In order to compare the epidemiology of burns and predisposing factors to burns at two burn centres representing the cities of Aarhus and Copenhagen, Denmark, a prospective study was set up at the University Department of Orthopedic Surgery and Traumatology, Aarhus and the Centre of Plastic Surgery and Burns Unit, Hvidovre Hospital, Denmark. Several significant differences in the epidemiology of burns in the two populations were found. Considering the social circumstances, the situation in Aarhus was characterized by the fact that most patients lived in their own houses, had a larger family and a larger family income. At the Hvidovre Hospital, the patients more often lived in a flat, had a smaller family and a lower family income than the average.
We report 144 femoral shaft fractures (FSF) in 138 children less than 15 years old. The boy/girl ratio was 2.8:1. The incidence rate was 28 per 100,000 child-years. Young children (less than 3 years) had the highest incidence rates. The most common etiology was trauma due to traffic accidents (43.1%) and falls (42.2%). Falling off bicycles contributed to 4.9%, direct trauma to 3.5%, and jamming to 5.6% of fractures. Involvement of children in traffic accidents and the number of FSFs due to traffic trauma fell significantly during the study period. The resource consumption of FSF was very high compared to other childhood fractures. The mean length of stay for FSF was almost three times that of all other patients seen in the emergency unit.
The aim of this study was to determine the incidence rate and to determine the etiology and the severity of accidents caused by playground equipment during the period 1.1.1989-31.12.1989 and to compare the results with the study made by Christensen et al (1-3). The number of children aged below 15 years was 42,635. A total of 270 playground accidents were registered, which resulted in an incidence rate of 6.3 per 1,000 children per year. This is a reduction from 9.3 per 1,000 children per year in 1981. The incidence rates between boys and girls were 7.0 and 5.6 per 1,000 children per year, as compared with respectively. The sex ratio for the population studied was 1.31 to 1 as compared with 1.44 to 1 in 1981. The sex ratio in the background population was 1.05 both in 1981 and 1989. The greatest number of accidents were seen in spring, especially in April and May. Swings, climbing frames, slides, playhouses and playcastles were responsible for 80% of the accidents. The etiologies were fall accidents in 211 cases, being caught between two objects in 17 cases, being kit by an object in 21 cases and different causes in 21 cases. The underlying surfaces were sufficiently soft in 24% of the cases. The severity of the injury was classified according to the Abbreviated Injury Scale and was found to be: no lesions 1.1%, minor lesions 70%, moderate lesions 25.1% and severe lesions 3.7%. A total of 17 patients were admitted and of these 13 patients had fractures. The possibilities of reducing the number of injuries resulting from playground equipment are discussed.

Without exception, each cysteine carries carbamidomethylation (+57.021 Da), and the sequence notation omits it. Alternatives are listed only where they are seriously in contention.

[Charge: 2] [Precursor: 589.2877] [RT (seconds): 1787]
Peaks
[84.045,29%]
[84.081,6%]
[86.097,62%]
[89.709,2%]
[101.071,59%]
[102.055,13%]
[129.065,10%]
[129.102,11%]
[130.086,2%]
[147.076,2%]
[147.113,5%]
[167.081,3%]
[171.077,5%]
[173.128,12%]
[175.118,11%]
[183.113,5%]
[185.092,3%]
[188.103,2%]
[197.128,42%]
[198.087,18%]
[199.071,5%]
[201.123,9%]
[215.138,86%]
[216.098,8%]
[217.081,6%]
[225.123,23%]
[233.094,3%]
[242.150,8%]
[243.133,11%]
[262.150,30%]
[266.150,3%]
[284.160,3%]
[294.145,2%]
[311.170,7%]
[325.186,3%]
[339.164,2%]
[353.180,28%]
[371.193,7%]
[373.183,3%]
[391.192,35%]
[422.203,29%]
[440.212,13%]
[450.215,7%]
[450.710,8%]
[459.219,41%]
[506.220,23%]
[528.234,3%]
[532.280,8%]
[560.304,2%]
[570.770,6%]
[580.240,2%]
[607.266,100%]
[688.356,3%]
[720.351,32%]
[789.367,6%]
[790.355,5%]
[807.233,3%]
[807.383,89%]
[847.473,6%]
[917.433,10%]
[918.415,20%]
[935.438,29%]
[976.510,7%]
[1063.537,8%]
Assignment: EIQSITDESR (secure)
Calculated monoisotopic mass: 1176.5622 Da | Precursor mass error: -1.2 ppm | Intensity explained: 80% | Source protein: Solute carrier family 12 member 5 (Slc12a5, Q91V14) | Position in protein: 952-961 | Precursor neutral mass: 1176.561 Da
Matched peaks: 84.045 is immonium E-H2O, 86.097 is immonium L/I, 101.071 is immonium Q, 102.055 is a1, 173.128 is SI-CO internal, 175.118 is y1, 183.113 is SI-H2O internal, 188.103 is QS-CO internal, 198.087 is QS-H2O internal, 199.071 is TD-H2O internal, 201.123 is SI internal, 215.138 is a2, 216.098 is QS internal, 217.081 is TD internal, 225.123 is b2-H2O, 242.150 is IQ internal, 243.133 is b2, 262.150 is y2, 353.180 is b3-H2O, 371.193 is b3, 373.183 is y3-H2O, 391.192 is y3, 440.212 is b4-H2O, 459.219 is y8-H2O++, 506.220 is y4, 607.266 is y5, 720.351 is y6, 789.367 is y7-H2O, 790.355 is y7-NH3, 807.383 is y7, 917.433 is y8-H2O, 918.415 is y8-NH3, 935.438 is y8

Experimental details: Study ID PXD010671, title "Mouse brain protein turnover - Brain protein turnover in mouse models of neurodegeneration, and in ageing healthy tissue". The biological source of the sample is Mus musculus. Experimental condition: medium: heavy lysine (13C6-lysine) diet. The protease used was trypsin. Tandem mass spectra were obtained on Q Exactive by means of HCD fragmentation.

In order to illustrate the severity of accidents with playground equipment, two cases of fractures in the hip region in children are presented. Both accidents occurred when the children fell on hard surface without the necessary shock absorbing properties as recommended by the Danish Standards. It should be impossible for a child falling accidentally from playground equipment to attain deceleration levels exceeding 50 G at the impact with the underlying surface.